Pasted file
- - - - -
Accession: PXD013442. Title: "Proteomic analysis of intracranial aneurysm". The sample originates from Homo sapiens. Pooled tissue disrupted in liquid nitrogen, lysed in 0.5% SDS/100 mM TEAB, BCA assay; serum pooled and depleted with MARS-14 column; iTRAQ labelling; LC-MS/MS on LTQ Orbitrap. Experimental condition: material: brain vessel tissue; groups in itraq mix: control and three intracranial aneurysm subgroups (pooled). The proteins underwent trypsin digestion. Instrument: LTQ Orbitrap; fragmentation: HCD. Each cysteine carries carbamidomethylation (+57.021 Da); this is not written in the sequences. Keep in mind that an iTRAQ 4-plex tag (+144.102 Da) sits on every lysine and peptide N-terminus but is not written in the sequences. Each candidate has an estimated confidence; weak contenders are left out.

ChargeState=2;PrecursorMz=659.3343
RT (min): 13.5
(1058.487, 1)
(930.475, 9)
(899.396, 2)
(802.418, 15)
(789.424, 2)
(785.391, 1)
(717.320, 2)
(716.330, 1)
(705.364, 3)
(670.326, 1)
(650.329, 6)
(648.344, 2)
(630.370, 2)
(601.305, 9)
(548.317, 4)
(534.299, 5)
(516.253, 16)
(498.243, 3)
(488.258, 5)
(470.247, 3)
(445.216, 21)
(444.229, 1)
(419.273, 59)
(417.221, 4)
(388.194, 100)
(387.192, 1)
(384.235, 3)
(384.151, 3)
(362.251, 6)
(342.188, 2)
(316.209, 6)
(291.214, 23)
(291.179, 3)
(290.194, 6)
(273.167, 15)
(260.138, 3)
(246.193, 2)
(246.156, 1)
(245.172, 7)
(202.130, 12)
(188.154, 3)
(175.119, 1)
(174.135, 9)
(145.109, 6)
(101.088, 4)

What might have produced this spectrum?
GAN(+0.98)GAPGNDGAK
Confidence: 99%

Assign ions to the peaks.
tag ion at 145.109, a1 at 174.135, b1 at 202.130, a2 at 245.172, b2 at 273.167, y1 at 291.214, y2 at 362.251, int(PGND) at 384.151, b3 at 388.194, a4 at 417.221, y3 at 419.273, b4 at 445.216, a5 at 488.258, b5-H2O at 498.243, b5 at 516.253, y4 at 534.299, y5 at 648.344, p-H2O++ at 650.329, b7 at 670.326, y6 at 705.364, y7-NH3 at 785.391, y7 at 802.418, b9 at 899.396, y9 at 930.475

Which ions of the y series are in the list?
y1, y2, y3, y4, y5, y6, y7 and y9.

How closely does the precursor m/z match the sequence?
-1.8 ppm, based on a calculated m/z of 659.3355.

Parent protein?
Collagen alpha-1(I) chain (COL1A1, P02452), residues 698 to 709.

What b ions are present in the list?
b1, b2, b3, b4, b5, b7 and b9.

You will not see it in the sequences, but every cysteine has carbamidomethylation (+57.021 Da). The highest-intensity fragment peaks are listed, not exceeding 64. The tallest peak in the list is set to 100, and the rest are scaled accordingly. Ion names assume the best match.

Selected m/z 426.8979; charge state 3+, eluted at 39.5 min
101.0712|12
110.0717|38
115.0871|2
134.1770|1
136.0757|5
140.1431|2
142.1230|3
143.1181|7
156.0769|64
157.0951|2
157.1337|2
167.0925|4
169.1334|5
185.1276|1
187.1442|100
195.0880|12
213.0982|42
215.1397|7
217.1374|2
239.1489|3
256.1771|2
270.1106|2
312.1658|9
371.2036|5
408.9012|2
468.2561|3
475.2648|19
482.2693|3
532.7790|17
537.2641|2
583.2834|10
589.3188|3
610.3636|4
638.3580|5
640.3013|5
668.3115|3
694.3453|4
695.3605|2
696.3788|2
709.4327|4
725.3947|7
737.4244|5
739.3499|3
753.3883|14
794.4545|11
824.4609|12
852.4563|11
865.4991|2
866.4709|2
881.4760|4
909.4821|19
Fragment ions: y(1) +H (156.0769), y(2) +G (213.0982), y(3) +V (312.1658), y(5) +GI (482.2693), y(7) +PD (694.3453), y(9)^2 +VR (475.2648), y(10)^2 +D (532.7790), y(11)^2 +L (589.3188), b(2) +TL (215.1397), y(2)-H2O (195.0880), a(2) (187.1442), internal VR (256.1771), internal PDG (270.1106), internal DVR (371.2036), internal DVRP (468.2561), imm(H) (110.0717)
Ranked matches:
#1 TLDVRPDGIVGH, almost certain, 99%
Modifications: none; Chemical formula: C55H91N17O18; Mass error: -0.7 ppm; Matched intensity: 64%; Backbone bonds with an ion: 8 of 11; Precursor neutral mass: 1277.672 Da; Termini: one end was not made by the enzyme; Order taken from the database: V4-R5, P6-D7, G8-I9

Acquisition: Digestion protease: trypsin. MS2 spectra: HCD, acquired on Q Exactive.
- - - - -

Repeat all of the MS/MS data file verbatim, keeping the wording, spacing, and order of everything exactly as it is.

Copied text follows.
Accession: PXD013442. Title: "Proteomic analysis of intracranial aneurysm". The sample originates from Homo sapiens. Pooled tissue disrupted in liquid nitrogen, lysed in 0.5% SDS/100 mM TEAB, BCA assay; serum pooled and depleted with MARS-14 column; iTRAQ labelling; LC-MS/MS on LTQ Orbitrap. Experimental condition: material: brain vessel tissue; groups in itraq mix: control and three intracranial aneurysm subgroups (pooled). The proteins underwent trypsin digestion. Instrument: LTQ Orbitrap; fragmentation: HCD. Each cysteine carries carbamidomethylation (+57.021 Da); this is not written in the sequences. Keep in mind that an iTRAQ 4-plex tag (+144.102 Da) sits on every lysine and peptide N-terminus but is not written in the sequences. Each candidate has an estimated confidence; weak contenders are left out.

ChargeState=2;PrecursorMz=659.3343
RT (min): 13.5
(1058.487, 1)
(930.475, 9)
(899.396, 2)
(802.418, 15)
(789.424, 2)
(785.391, 1)
(717.320, 2)
(716.330, 1)
(705.364, 3)
(670.326, 1)
(650.329, 6)
(648.344, 2)
(630.370, 2)
(601.305, 9)
(548.317, 4)
(534.299, 5)
(516.253, 16)
(498.243, 3)
(488.258, 5)
(470.247, 3)
(445.216, 21)
(444.229, 1)
(419.273, 59)
(417.221, 4)
(388.194, 100)
(387.192, 1)
(384.235, 3)
(384.151, 3)
(362.251, 6)
(342.188, 2)
(316.209, 6)
(291.214, 23)
(291.179, 3)
(290.194, 6)
(273.167, 15)
(260.138, 3)
(246.193, 2)
(246.156, 1)
(245.172, 7)
(202.130, 12)
(188.154, 3)
(175.119, 1)
(174.135, 9)
(145.109, 6)
(101.088, 4)

What might have produced this spectrum?
GAN(+0.98)GAPGNDGAK
Confidence: 99%

Assign ions to the peaks.
tag ion at 145.109, a1 at 174.135, b1 at 202.130, a2 at 245.172, b2 at 273.167, y1 at 291.214, y2 at 362.251, int(PGND) at 384.151, b3 at 388.194, a4 at 417.221, y3 at 419.273, b4 at 445.216, a5 at 488.258, b5-H2O at 498.243, b5 at 516.253, y4 at 534.299, y5 at 648.344, p-H2O++ at 650.329, b7 at 670.326, y6 at 705.364, y7-NH3 at 785.391, y7 at 802.418, b9 at 899.396, y9 at 930.475

Which ions of the y series are in the list?
y1, y2, y3, y4, y5, y6, y7 and y9.

How closely does the precursor m/z match the sequence?
-1.8 ppm, based on a calculated m/z of 659.3355.

Parent protein?
Collagen alpha-1(I) chain (COL1A1, P02452), residues 698 to 709.

What b ions are present in the list?
b1, b2, b3, b4, b5, b7 and b9.

You will not see it in the sequences, but every cysteine has carbamidomethylation (+57.021 Da). The highest-intensity fragment peaks are listed, not exceeding 64. The tallest peak in the list is set to 100, and the rest are scaled accordingly. Ion names assume the best match.

Selected m/z 426.8979; charge state 3+, eluted at 39.5 min
101.0712|12
110.0717|38
115.0871|2
134.1770|1
136.0757|5
140.1431|2
142.1230|3
143.1181|7
156.0769|64
157.0951|2
157.1337|2
167.0925|4
169.1334|5
185.1276|1
187.1442|100
195.0880|12
213.0982|42
215.1397|7
217.1374|2
239.1489|3
256.1771|2
270.1106|2
312.1658|9
371.2036|5
408.9012|2
468.2561|3
475.2648|19
482.2693|3
532.7790|17
537.2641|2
583.2834|10
589.3188|3
610.3636|4
638.3580|5
640.3013|5
668.3115|3
694.3453|4
695.3605|2
696.3788|2
709.4327|4
725.3947|7
737.4244|5
739.3499|3
753.3883|14
794.4545|11
824.4609|12
852.4563|11
865.4991|2
866.4709|2
881.4760|4
909.4821|19
Fragment ions: y(1) +H (156.0769), y(2) +G (213.0982), y(3) +V (312.1658), y(5) +GI (482.2693), y(7) +PD (694.3453), y(9)^2 +VR (475.2648), y(10)^2 +D (532.7790), y(11)^2 +L (589.3188), b(2) +TL (215.1397), y(2)-H2O (195.0880), a(2) (187.1442), internal VR (256.1771), internal PDG (270.1106), internal DVR (371.2036), internal DVRP (468.2561), imm(H) (110.0717)
Ranked matches:
#1 TLDVRPDGIVGH, almost certain, 99%
Modifications: none; Chemical formula: C55H91N17O18; Mass error: -0.7 ppm; Matched intensity: 64%; Backbone bonds with an ion: 8 of 11; Precursor neutral mass: 1277.672 Da; Termini: one end was not made by the enzyme; Order taken from the database: V4-R5, P6-D7, G8-I9

Acquisition: Digestion protease: trypsin. MS2 spectra: HCD, acquired on Q Exactive.